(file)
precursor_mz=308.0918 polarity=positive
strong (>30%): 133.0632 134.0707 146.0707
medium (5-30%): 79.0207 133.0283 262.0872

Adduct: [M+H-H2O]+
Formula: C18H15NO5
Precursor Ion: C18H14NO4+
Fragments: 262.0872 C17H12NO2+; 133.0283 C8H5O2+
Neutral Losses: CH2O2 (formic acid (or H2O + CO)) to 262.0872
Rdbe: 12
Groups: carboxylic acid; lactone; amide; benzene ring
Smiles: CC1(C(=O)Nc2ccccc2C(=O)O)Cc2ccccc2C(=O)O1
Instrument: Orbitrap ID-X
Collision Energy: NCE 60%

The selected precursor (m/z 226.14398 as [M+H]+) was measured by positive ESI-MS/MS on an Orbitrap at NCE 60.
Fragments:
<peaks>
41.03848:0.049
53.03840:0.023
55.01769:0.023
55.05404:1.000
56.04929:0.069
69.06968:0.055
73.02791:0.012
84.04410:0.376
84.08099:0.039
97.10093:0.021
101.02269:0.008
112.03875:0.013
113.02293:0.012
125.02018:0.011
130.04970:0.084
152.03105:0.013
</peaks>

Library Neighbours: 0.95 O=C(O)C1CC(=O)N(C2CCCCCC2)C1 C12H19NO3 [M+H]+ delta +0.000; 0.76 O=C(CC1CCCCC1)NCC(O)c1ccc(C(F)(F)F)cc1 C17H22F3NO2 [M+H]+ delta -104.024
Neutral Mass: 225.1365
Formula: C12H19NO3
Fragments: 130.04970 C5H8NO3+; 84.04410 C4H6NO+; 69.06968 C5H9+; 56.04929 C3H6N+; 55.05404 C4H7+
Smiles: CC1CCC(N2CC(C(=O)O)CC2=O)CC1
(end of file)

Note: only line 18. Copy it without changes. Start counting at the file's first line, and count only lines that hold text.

53.03840:0.023